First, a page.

Eventually we all meet up and we decide to climb the stairs up to the cupola, the dome of the Basilica. We had the option of taking the lift part way and climbing the rest, or just taking the stairs. The lift cost money, money we decided we didn't want to spend. Had we taken the lift we would have only had to climb 320 stairs. Since we didn't take the lift, it was more like 580. Talk about the cost you pay to be cheap. The good news is, I could eat all the yummy carb filled Italian food I wanted to, and after the climb we had it wouldn't have mattered.

Antony maintains we'll be fine, so long as we stretch first... and he decides to present us with an example.After a good laugh we start to climb. And we continue climbing. We eventually pass the lift, and we keep going. Shortly after the lift we reach what I would consider to be the roof, at least the flat part of the roof upon which the dome appears to sit. It also has several mini domes and a shop filled with trinkets. I bought my St. Peter's Basilica shot glass from a nun. I love it...That's the shop off to the left.

Also great about this little stop is the fact that you can walk inside the dome and look down into the Basilica. The view is amazing.

Look at the way light streams in...Looking straight ahead, here are some of the details of the dome. It's not centered, and the contrast is a little harsh, but you get the idea.After our little picture section, we return to climbing. As you get higher into the dome, the walls begin to curve. Of course as you continue to climb, the walls curve more, and I seem to recall the roof becoming lower as well. Here is a mild example of the curving walls.We finally reach the top. I mean why start, get half way, and quit. I don't think we could have if we wanted to. Going back down meant a different set of stairs. But we'll get there. The view was worth the climb, I think it's the most impressive view of Rome. For example, the picture that opened this entry wouldn't have been possible if not for the climb. And now for some more of the view.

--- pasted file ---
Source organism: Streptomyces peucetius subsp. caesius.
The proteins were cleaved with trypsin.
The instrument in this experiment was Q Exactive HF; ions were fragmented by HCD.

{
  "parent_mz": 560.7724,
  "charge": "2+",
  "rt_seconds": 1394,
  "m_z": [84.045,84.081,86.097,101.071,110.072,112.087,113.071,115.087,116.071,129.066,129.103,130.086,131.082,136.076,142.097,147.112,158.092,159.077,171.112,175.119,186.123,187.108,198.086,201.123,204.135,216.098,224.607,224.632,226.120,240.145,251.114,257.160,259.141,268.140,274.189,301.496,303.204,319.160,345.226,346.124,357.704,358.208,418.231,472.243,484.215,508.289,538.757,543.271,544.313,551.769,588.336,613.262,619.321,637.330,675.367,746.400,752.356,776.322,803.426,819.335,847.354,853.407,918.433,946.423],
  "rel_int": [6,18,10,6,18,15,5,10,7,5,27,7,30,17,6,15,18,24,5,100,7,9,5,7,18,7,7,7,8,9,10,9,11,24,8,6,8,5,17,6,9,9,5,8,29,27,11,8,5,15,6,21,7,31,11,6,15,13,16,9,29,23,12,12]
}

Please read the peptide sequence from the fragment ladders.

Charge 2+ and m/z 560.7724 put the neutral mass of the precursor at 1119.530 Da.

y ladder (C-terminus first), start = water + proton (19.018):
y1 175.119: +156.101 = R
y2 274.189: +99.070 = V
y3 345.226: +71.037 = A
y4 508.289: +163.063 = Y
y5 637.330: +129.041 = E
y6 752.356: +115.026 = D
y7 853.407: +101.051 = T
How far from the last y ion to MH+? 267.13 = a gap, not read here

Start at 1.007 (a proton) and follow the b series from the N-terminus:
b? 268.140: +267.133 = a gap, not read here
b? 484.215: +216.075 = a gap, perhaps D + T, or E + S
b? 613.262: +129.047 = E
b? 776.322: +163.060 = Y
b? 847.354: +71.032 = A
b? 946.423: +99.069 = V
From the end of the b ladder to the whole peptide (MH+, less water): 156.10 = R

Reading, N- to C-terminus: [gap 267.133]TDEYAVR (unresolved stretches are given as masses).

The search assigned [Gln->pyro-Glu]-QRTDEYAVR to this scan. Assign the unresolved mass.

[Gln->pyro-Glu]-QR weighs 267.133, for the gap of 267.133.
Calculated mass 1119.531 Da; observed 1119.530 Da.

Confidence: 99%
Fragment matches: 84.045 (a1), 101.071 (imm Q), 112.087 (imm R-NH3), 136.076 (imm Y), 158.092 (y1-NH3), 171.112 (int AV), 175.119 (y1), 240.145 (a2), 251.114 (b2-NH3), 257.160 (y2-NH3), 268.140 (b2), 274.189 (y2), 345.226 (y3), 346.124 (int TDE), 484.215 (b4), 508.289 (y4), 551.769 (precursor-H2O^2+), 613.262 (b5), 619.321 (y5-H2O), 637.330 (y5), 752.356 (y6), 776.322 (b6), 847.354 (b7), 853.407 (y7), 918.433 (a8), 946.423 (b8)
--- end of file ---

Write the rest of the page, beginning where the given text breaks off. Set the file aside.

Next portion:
Here is the view into the Vatican Museum that was covered in the last entry. If you're able to open the full sized image, you can actually see the golden orb I was so obsessed with.

You could also see parts of Vatican City that are not open to the public. And this is why I want to be pen pals with the Pope.Look at those manicured gardens! The greenery, the hedges. I haven't even gotten to the flowers or the fountains. And if you look closely at the top right corner you can see the walls that separate Vatican City from surrounding Rome. I acutally wanted to be the Pope, but Kat reminded me that not only am I a woman, I'm also not Catholic. Still... I wouldn't mind having that space to myself.

While capturing the some of the shots above, Jen thought it'd be a good idea to take a shot of me hard at work!For more of the view, check this out. It even comes with it's own authentic Italian ambulence sound. It might be the police, I don't remember.

Eventually we made our descent back down the 500 some odd stairs. I think we avoided it as long as possible, but we didn't want to miss our train to Venice, and we were all pretty tired. The stairwell we had to take back down was very steep, with large, smooth steps. Jen and I were sliding all over the place in our flip flops and were holding onto the hand rails for dear life.

We make it back to terra firma and find Christina, sitting comfortably at the edge of the square before heading off to the train station to travel to Venice over night. I mean why pay for both a hotel and a train when you can save time and travel at night, right?

The train station is pretty cool. It still has one of the old fashioned types of arrival and depature boards, where the numbers and letters actually flip. Who needs electronics and flat screen panels when you can have that? I'm going to be honest, we were a little mesmerized. And then it was no longer entertaining.

We picked up some food at a local mini mart and ate our customary McDonalds. It's the only restaurant that is everywhere in Europe.

And we sat, all looking forward to boarding the train and having a comfortable, restful evening. All I can say is this is our messy trip to Italy... we should have known better.